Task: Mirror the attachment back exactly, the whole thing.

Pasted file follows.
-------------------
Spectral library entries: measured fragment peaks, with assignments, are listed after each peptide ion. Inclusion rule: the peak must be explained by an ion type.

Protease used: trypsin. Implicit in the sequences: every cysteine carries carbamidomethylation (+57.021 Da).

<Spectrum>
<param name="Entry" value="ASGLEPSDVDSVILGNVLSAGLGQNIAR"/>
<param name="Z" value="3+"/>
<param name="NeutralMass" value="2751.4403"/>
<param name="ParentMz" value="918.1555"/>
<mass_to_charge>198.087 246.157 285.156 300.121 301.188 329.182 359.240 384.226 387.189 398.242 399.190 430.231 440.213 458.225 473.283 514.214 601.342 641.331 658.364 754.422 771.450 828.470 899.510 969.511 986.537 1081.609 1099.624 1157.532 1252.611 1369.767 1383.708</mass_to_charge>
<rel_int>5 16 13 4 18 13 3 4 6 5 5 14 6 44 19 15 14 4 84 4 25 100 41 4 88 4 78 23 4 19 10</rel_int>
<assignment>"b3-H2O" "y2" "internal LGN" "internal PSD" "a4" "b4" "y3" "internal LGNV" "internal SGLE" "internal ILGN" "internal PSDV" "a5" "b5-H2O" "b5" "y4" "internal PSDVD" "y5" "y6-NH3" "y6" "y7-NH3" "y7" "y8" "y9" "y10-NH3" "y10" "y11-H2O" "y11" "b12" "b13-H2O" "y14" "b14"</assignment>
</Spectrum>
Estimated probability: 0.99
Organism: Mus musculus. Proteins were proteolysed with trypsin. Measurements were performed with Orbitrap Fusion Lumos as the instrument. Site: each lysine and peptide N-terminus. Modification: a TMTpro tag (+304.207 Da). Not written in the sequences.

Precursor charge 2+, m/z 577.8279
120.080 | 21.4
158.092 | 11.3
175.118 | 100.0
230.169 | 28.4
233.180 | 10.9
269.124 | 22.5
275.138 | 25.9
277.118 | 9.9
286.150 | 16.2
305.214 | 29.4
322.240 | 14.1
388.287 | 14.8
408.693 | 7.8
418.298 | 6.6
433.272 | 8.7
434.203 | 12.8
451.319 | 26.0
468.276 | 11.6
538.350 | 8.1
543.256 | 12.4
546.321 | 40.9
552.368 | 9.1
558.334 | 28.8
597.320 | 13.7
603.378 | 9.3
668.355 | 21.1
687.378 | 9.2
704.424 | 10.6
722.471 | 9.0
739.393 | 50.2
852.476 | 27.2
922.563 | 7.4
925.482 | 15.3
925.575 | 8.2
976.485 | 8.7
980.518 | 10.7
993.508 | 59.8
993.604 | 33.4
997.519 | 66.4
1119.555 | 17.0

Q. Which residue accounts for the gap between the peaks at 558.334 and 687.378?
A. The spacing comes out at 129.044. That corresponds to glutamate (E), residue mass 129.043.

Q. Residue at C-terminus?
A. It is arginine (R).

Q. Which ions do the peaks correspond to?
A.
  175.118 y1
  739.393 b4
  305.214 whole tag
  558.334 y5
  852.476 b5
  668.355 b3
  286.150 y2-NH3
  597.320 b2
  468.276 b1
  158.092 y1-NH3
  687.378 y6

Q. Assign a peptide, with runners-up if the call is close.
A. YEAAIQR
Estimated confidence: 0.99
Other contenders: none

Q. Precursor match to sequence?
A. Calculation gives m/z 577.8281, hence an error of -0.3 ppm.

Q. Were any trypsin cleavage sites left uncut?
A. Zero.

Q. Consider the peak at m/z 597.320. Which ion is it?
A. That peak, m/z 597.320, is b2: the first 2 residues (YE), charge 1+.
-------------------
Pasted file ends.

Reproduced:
Spectral library entries: measured fragment peaks, with assignments, are listed after each peptide ion. Inclusion rule: the peak must be explained by an ion type.

Protease used: trypsin. Implicit in the sequences: every cysteine carries carbamidomethylation (+57.021 Da).

<Spectrum>
<param name="Entry" value="ASGLEPSDVDSVILGNVLSAGLGQNIAR"/>
<param name="Z" value="3+"/>
<param name="NeutralMass" value="2751.4403"/>
<param name="ParentMz" value="918.1555"/>
<mass_to_charge>198.087 246.157 285.156 300.121 301.188 329.182 359.240 384.226 387.189 398.242 399.190 430.231 440.213 458.225 473.283 514.214 601.342 641.331 658.364 754.422 771.450 828.470 899.510 969.511 986.537 1081.609 1099.624 1157.532 1252.611 1369.767 1383.708</mass_to_charge>
<rel_int>5 16 13 4 18 13 3 4 6 5 5 14 6 44 19 15 14 4 84 4 25 100 41 4 88 4 78 23 4 19 10</rel_int>
<assignment>"b3-H2O" "y2" "internal LGN" "internal PSD" "a4" "b4" "y3" "internal LGNV" "internal SGLE" "internal ILGN" "internal PSDV" "a5" "b5-H2O" "b5" "y4" "internal PSDVD" "y5" "y6-NH3" "y6" "y7-NH3" "y7" "y8" "y9" "y10-NH3" "y10" "y11-H2O" "y11" "b12" "b13-H2O" "y14" "b14"</assignment>
</Spectrum>
Estimated probability: 0.99
Organism: Mus musculus. Proteins were proteolysed with trypsin. Measurements were performed with Orbitrap Fusion Lumos as the instrument. Site: each lysine and peptide N-terminus. Modification: a TMTpro tag (+304.207 Da). Not written in the sequences.

Precursor charge 2+, m/z 577.8279
120.080 | 21.4
158.092 | 11.3
175.118 | 100.0
230.169 | 28.4
233.180 | 10.9
269.124 | 22.5
275.138 | 25.9
277.118 | 9.9
286.150 | 16.2
305.214 | 29.4
322.240 | 14.1
388.287 | 14.8
408.693 | 7.8
418.298 | 6.6
433.272 | 8.7
434.203 | 12.8
451.319 | 26.0
468.276 | 11.6
538.350 | 8.1
543.256 | 12.4
546.321 | 40.9
552.368 | 9.1
558.334 | 28.8
597.320 | 13.7
603.378 | 9.3
668.355 | 21.1
687.378 | 9.2
704.424 | 10.6
722.471 | 9.0
739.393 | 50.2
852.476 | 27.2
922.563 | 7.4
925.482 | 15.3
925.575 | 8.2
976.485 | 8.7
980.518 | 10.7
993.508 | 59.8
993.604 | 33.4
997.519 | 66.4
1119.555 | 17.0

Q. Which residue accounts for the gap between the peaks at 558.334 and 687.378?
A. The spacing comes out at 129.044. That corresponds to glutamate (E), residue mass 129.043.

Q. Residue at C-terminus?
A. It is arginine (R).

Q. Which ions do the peaks correspond to?
A.
  175.118 y1
  739.393 b4
  305.214 whole tag
  558.334 y5
  852.476 b5
  668.355 b3
  286.150 y2-NH3
  597.320 b2
  468.276 b1
  158.092 y1-NH3
  687.378 y6

Q. Assign a peptide, with runners-up if the call is close.
A. YEAAIQR
Estimated confidence: 0.99
Other contenders: none

Q. Precursor match to sequence?
A. Calculation gives m/z 577.8281, hence an error of -0.3 ppm.

Q. Were any trypsin cleavage sites left uncut?
A. Zero.

Q. Consider the peak at m/z 597.320. Which ion is it?
A. That peak, m/z 597.320, is b2: the first 2 residues (YE), charge 1+.